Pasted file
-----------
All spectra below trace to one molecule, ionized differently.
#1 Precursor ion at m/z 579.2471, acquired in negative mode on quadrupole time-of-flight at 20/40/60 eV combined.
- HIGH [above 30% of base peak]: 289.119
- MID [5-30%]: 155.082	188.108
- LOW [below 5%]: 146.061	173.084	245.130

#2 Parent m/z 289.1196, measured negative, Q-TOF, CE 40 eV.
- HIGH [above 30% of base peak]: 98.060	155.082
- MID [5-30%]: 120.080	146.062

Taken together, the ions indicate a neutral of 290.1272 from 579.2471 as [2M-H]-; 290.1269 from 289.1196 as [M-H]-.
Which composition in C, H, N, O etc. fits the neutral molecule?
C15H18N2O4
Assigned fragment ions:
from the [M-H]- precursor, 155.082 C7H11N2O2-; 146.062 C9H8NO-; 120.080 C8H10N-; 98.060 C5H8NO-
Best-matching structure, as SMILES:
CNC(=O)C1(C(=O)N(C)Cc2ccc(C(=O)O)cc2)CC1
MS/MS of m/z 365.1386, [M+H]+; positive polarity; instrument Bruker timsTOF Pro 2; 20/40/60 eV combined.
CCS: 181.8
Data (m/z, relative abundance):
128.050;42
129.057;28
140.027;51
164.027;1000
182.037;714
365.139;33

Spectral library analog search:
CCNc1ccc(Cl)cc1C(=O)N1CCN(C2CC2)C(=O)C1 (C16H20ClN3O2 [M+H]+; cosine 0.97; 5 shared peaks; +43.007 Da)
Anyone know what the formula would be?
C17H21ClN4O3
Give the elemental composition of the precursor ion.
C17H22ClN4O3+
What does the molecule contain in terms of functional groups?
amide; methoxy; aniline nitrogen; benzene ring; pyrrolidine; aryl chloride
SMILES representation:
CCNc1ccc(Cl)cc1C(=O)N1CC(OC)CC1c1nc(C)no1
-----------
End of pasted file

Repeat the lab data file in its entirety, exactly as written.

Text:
All spectra below trace to one molecule, ionized differently.
#1 Precursor ion at m/z 579.2471, acquired in negative mode on quadrupole time-of-flight at 20/40/60 eV combined.
- HIGH [above 30% of base peak]: 289.119
- MID [5-30%]: 155.082	188.108
- LOW [below 5%]: 146.061	173.084	245.130

#2 Parent m/z 289.1196, measured negative, Q-TOF, CE 40 eV.
- HIGH [above 30% of base peak]: 98.060	155.082
- MID [5-30%]: 120.080	146.062

Taken together, the ions indicate a neutral of 290.1272 from 579.2471 as [2M-H]-; 290.1269 from 289.1196 as [M-H]-.
Which composition in C, H, N, O etc. fits the neutral molecule?
C15H18N2O4
Assigned fragment ions:
from the [M-H]- precursor, 155.082 C7H11N2O2-; 146.062 C9H8NO-; 120.080 C8H10N-; 98.060 C5H8NO-
Best-matching structure, as SMILES:
CNC(=O)C1(C(=O)N(C)Cc2ccc(C(=O)O)cc2)CC1
MS/MS of m/z 365.1386, [M+H]+; positive polarity; instrument Bruker timsTOF Pro 2; 20/40/60 eV combined.
CCS: 181.8
Data (m/z, relative abundance):
128.050;42
129.057;28
140.027;51
164.027;1000
182.037;714
365.139;33

Spectral library analog search:
CCNc1ccc(Cl)cc1C(=O)N1CCN(C2CC2)C(=O)C1 (C16H20ClN3O2 [M+H]+; cosine 0.97; 5 shared peaks; +43.007 Da)
Anyone know what the formula would be?
C17H21ClN4O3
Give the elemental composition of the precursor ion.
C17H22ClN4O3+
What does the molecule contain in terms of functional groups?
amide; methoxy; aniline nitrogen; benzene ring; pyrrolidine; aryl chloride
SMILES representation:
CCNc1ccc(Cl)cc1C(=O)N1CC(OC)CC1c1nc(C)no1